It's shaping up to be another wild week on Wall Street, and Netflix pursues a novel deal with cable-TV providers. Those stories and more is what's in Monday's Market Minute.
The Dow Jones industrial average (^DJI) gained more than one percent in volatile trading last week dominated by the budget and debt ceiling wrangling in Washington. The Standard & Poor's 500 index (^GSPC) was modestly higher, but the Nasdaq composite index (^IXIC) edged lower.
Most banks are closed for Columbus Day, but the stock market is open, and the maneuvering in Washington will remain the focus for investors as the debt ceiling deadline closes in. Stock futures are lower as investors worry that what once seemed impossible -- a federal default -- is getting all too real. Some economists warn that a default could throw the economy into a free-fall decline. That worry is likely to overshadow a big week in corporate earnings.
Netflix (NFLX) is said to be in talks with Comcast (CMCSA, CMCSK) and other pay-TV providers. The Wall Street Journal reports they're discussing a Netflix app for set-top boxes, making it possible for cable subscribers to access Netflix programs.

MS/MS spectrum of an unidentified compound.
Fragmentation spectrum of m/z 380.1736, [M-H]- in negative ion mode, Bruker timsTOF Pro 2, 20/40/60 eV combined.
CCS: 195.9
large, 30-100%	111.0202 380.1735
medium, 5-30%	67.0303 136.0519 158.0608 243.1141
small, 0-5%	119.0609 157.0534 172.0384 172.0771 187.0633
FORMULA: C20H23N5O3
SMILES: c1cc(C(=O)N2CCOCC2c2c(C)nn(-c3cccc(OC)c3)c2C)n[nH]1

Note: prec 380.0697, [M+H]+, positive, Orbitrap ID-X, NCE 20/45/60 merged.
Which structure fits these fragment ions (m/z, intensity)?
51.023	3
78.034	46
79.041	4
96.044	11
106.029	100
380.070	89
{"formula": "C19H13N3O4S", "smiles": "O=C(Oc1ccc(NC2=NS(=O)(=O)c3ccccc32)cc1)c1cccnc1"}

Facebook (FB) has reportedly acquired Israeli app-maker Onavo. The company makes an app to help mobile phone users cut costs by making their use of data more efficient. It could help the expansion of the Internet in developing nations.
General Motors (GM) today opens a metal stamping plant in Arlington, Texas, right next door to the assembly plant for its Tahoe and Yukon SUVs. Parts for those vehicles had been made in Michigan and Ohio, so this new facility will save time and transportation costs, and improve the company's profit margins.
And the European airplane maker Airbus says it expects to take back the worldwide lead from Boeing (BA) in the next four or five years. The Airbus chief told a German paper that his company will exceed its goal of 1,000 new orders this year.
-Produced by Drew Trachtenberg.